Pricing your products
In last week’s post I talked about how you can check your pricing to make sure that every sale you make generates enough cash. It’s a vital exercise to make sure that you build a sustainable business.
That said, a question I get asked a lot is how you decide on the price you charge in the first place, so I thought I’d make that the subject of today’s post.
I could probably write a whole book on this, having spent hundreds of hours talking about pricing during my career! Working out the price is part art and part science but there are a few basics principles that are important to apply.
It’s not about price, it’s about value.
There is a school of thought that says that the price you charge should be your costs times a certain factor in order to get your price. That's a useful rule of thumb but taking that approach does take into consideration one important fact.
The price that you charge your customer isn't the price you need or want to charge. It's about what the customer is prepared to pay. And the customer is prepared to pay what they believe is a reasonable value for your item.
Value is the combination of quality, style and price.
The value that the customer sees in a product is created by 3 elements - the price, the style and the quality.
Let's look at these elements individually.
Quality - if you deserve to charge more, explain why.
If you can demonstrate that a product is higher quality than competing products, the customer will pay more for it, so you don't have to be afraid of charging more if your product is really worth it.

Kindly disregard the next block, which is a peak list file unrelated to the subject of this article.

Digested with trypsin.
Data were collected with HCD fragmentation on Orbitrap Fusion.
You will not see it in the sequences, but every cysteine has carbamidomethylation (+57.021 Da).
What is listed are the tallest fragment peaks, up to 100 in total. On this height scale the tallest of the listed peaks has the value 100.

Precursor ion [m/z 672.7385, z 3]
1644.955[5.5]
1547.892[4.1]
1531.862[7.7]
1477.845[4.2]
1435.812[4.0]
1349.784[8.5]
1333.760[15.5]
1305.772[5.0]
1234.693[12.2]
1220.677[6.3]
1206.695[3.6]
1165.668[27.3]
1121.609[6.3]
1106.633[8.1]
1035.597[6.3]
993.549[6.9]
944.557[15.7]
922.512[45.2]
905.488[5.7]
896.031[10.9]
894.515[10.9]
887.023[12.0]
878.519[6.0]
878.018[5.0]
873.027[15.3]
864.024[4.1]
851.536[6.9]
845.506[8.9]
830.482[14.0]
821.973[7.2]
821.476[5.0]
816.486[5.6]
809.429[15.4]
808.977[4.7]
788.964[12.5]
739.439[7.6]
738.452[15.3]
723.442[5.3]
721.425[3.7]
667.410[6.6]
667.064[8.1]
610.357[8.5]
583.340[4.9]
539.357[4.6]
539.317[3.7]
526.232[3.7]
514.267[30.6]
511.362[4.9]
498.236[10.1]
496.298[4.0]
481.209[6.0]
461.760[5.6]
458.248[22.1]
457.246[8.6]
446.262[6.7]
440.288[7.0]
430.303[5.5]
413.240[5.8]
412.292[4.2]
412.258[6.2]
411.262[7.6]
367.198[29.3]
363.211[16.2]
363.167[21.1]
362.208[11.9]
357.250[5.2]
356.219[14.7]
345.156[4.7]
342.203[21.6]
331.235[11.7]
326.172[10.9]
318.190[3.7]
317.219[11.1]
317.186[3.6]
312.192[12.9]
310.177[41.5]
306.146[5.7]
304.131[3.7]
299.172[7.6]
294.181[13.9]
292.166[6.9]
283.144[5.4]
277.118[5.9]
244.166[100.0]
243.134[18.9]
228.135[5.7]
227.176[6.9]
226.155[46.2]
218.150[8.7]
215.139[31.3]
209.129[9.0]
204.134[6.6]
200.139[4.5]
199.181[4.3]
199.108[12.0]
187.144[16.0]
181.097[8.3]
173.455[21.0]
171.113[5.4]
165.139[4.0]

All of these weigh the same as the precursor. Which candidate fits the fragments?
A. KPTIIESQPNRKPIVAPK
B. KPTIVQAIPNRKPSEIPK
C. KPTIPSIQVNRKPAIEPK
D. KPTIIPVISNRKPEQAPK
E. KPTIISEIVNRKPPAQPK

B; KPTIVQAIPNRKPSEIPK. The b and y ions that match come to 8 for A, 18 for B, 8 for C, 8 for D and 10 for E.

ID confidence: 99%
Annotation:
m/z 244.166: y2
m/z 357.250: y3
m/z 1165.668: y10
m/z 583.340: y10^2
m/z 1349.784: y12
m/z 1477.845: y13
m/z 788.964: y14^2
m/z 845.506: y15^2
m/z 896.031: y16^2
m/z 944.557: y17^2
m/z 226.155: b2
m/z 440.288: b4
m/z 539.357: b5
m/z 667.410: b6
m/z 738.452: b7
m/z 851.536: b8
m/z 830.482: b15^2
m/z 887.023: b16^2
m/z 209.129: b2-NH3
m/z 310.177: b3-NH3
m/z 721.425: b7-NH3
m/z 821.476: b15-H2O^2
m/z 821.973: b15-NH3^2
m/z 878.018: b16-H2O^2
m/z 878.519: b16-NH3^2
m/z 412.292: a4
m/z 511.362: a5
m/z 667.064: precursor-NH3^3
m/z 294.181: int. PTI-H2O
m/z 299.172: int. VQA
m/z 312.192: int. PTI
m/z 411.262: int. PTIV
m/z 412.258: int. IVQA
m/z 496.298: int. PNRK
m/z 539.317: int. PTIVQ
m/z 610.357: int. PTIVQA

Explaining why it's better is important. Hopefully that is obvious but especially when you're selling online, it can be hard to explain what's so good about your product. If it's handmade by artisans in Italy, you need to explain that. If it is made of superior quality fabrics, that's a great feature to highlight as well.
For handmade products, tell them about the inspiration that you had when you were making it or show pictures of behind the scenes. This will help reinforce the idea that your goods are worth more.
It's all about the customer's perspective when it comes to quality. For example you may know that the certain stitch that you used on a garment is twice as much money as another stitch because it's a slower technique and it takes more hours. If your customer is totally oblivious to the difference between one stitch and another, you can explain in detail why it’s superior, or not charge a premium.
Even if goods are not premium, they have to have a basic level of quality that is acceptable to the customer. Poor quality goods are a very quick way to lose business, no matter what your price. Even Primark, who use low quality fabrics and cheap production techniques have basic quality standards.
Style - know your customer and make it irresistible.
Style is the most subjective of all of the elements that make up value. We each have our own style, and a vase that will have your aunt pulling out her wallet with excitement will leave you cold. And yet, it’s the most powerful element of a product.
We’ve all had that moment where we’ve walked into a shop and seen something that we don’t need but that we MUST have. We’ve either splurged then and there, or we’ve gone home, fretted about it and ended up buying it or making someone give it to us for our birthday.
If you can create product that produces that feeling in your ideal customer, you immediately create what is known as “price elasticity”, or the ability to stretch your prices higher. The more you know about your customer, and the more you can put yourself in their shoes, the more likely you are to create a product that is irresistible to them.
Price, quality and style work together